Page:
An African City made me feel seen, and it’s awesome
I finally found it! That webshow that’s about young African ladies living their lives! I knew it had to exist, I’d almost given up the hunt… But I knew. And after countless hours spent doing things other than the things I was supposed to be doing… I have that very show here for you all today.
An African City is set in Accra, Ghana, though I do believe that it was shot somewhere in the USA, and it centres around the return of our main character Nana Yaa to her home country and her reunification with four old friends. All five ladies have lived and been educated overseas for significant portions of their lives and have decided, for their individual reasons, to return to “the motherland” to make a go of things. We have our highly accomplished lawyer who has returned from England, jobless, following a divorce; our entrepreneur who has returned in order to export shea butter and other goodies; our… I’m not sure what she does, who is living off her daddy’s money; and our work hard play harder NGO specialist who came back for the money.
And then we have Nana Yaa. She’s ambitious, relateable and more than a little bit broken. We watch her navigate her way into finding an apartment, acclimatising herself with the dating scene, dealing with her mother’s conspiracy against her natural hair… and all of this whilst she tries to mend her broken heart all over again and maintain her dignity around her the (dislikeable) first love of her life. Segun.
The Episodes range in length, with the longest being almost 17 minutes. The first season is complete and I wouldn’t recommend watching it at work. This is more of a Saturday hang out type of show, as each episode is a little long and leaves you with a bit to think about… if you care to think. I also wouldn’t recommend watching this show around any children and it definitely gets NSFW a few times. These are grown women, after all. They do and talk about grown women things!
What I enjoyed
The first reason should be fairly straight forward… I’ve been looking for a show like this for a long time.
The second, perhaps not so much. I’m what they call a Third Culture Kid or a TCK. That basically means that I’ve grown up moving from place to place, living in cultures other than my own. It also means that I identify with the ability to be of a place but not from a place, if that makes sense. And that’s what has been great about watching An African City. It made me realise that the African TCK struggle is real; somebody out there understands it. The questions about whether I’m in between perms (nope, went natural a few years back); the irony of Light Might being a thing in Africa (seriously… can we be done with that now?); ‘single’ being a word which seems to lack a definite description… All of it. It’s not all bad, of course… but it’s nice to see that I’m not crazy and some of this stuff is actually odd to other people, too.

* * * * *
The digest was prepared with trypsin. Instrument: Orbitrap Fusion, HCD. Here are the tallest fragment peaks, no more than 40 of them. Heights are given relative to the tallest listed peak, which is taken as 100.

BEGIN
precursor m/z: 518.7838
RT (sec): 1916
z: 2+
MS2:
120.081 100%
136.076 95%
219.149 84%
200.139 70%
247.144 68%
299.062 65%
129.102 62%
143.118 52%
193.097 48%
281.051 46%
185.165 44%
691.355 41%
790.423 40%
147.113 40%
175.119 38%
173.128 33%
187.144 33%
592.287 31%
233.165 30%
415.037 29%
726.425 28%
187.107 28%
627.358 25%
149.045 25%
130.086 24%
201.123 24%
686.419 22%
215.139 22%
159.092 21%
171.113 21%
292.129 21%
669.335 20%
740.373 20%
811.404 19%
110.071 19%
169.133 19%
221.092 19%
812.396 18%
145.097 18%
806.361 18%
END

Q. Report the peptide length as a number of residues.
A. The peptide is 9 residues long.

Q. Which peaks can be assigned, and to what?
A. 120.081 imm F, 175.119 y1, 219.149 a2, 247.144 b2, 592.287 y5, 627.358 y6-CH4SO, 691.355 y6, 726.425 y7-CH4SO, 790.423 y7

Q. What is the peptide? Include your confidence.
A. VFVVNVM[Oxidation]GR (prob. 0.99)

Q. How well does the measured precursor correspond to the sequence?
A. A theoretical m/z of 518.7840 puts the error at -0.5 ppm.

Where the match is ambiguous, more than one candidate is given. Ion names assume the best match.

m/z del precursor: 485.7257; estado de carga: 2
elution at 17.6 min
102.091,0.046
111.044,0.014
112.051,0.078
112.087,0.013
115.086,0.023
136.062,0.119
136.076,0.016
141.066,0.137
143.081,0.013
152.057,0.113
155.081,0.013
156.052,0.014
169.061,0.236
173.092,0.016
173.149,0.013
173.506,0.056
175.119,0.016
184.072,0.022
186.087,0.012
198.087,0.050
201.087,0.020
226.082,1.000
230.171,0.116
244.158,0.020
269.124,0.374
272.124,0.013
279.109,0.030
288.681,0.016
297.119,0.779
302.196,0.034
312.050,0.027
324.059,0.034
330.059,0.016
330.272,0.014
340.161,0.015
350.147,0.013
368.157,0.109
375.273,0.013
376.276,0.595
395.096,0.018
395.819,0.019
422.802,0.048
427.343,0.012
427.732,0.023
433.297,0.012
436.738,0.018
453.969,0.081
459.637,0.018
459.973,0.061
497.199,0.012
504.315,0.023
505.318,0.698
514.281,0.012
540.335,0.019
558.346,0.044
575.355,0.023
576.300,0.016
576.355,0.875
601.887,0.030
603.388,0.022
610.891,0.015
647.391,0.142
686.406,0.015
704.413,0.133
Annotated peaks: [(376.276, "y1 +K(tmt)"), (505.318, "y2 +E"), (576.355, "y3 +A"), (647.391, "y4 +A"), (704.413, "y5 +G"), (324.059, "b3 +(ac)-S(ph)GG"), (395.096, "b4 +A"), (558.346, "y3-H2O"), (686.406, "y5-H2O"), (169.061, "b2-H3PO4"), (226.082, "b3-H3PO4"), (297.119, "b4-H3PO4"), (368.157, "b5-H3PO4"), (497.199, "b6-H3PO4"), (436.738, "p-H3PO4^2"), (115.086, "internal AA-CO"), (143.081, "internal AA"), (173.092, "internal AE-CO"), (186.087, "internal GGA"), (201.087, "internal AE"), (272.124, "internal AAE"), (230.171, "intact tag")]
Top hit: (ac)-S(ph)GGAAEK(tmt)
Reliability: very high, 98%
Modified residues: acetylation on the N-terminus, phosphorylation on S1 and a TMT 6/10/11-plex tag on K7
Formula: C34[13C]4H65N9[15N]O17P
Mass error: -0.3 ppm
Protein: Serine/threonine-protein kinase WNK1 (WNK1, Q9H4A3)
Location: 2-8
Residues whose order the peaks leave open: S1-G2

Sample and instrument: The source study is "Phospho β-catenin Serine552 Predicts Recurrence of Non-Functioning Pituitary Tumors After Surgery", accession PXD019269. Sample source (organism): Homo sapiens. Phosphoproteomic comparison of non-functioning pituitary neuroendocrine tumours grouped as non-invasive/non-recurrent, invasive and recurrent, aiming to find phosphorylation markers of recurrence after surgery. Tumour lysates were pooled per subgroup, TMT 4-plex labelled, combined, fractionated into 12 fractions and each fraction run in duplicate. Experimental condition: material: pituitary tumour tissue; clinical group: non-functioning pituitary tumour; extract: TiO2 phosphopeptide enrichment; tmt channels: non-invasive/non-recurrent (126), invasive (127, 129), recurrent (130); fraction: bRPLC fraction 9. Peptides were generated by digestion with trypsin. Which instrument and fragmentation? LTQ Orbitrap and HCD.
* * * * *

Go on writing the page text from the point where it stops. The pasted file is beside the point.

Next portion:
Of course… I loved the range of complexions. Whilst acknowledging the existence of Light Might the show does an excellent job of representing some of the many shades of Africa, as well as tackling the issue of mixed race and mixed culture kids also rightfully identifying themselves however they want. Kudos. We all deserve our place in the Sun (preferably with a very large hat, because it gets hot out there!) and we all have equal rights to claim that place, whether our fathers happen to be from a different country or continent, or one parent wasn’t the same race as the other.
There’s very good character consistency throughout the show, and it’s very well -acted. That’s even more awesome considering that it’s the first season AND that it’s a web show. These are the benefits of having experienced actresses, I suppose.
What I didn’t enjoy
The only drawback of the show was that at times it felt a little too cliched. Each character is well-defined… but sometimes it’s a bit much. Nobody is that consistent all the time. It’d be nice to see a little bit more depth to our other leading ladies than their archetypal portrayals of “the types of women you’ll meet who’ve lived outside of Africa”. A little more individuality for flavour would be great.
Mood Rating: Get into this show with a glass of whatever wine you drink (and the bottle on standby, of course), and have a Skype watch-along with your friends overseas. Chances are, you’ll find something to relate to in this show.